The research team revealed that 12 percent of VHA cases exhibited depression after taking opioid medication. The same could be said for 9 percent of the BSWH group and 11 percent of the HFHS population. “Findings were remarkably consistent across the three health care systems even though the systems have very different patient characteristics and demographics,” Scherrer expressed.

The study proponents believe that more research should be conducted in line with the effects of prescription painkillers on human health. The researchers also urged medical professionals to look into the potential development of depression in their patients who receive opioid prescription from them.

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Substance Abuse

E-Cigarette Vapor Exposure May Damage DNA, Cause Cancer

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Earlier studies have discovered the adverse health effects of e-cigarettes and the vapor that the products emit. New research delved into this idea further, saying that the electronic smoking alternatives could pose a threat to human health on a cellular level.

Researchers from the University of California, San Diego (UCSD) and the VA San Diego Healthcare System discovered that people exposed heavily to vapor from electronic cigarettes may damage their cell DNA structures, which could be a precursor to cancer.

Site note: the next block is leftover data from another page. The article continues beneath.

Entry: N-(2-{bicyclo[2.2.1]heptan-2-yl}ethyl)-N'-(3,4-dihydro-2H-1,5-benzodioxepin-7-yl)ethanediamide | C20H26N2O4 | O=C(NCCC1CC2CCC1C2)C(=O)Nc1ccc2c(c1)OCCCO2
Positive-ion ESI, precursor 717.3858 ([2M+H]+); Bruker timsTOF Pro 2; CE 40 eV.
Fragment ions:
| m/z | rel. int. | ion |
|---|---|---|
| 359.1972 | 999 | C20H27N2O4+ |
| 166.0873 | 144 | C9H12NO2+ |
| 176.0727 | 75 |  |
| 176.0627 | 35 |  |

The study, published in the journal Oral Oncology, simulated e-cigarette vapor exposure by testing epithelial cells in the lab and exposing them to extracts of 1% e-cigarette vapor. The tests ran for eight weeks, and showed significant DNA damage on those exposed to the vapor, as reported in a news release.

While the researchers have not identified the true culprit of the DNA damage, they believe that their study is aligned to earlier findings on e-cigarette use. “The specific substances in e-cig liquids are still under investigation, as many formulations are proprietary information. However, our findings are consistent with previous assessments of e-cig effects on pulmonary tissue and cell lines, which implicated flavoring compounds as primary toxicants within e-cigs,” the study proponents said.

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Pet Health Substance Abuse

Study: Cigarette Smoke Is Dangerous For Pets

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Several studies have identified cigarette smoking as one of the worst health risks in the world. Although these findings refer to human health, a recent study by researchers from the University of Glasgow in the U.K. extended this health hazard to pets.

Based on ongoing tests on cats and dogs, it was discovered that animals living in households exposed to cigarette smoke were more prone to unhealthy weight, cellular damage, and even cancer. The tests involved checking the pets’ fur for nicotine levels, and cross-checking the results with the health of the animals.

Smokers who own cats should start thinking twice about lighting up their next cigarette stick, because the research revealed that felines tend to absorb more of the cigarette smoke than dogs. The researchers inferred that this may be due to the natural behavior of cats to lick their own fur, leading them to absorb more of the airborne toxins from tobacco smoke.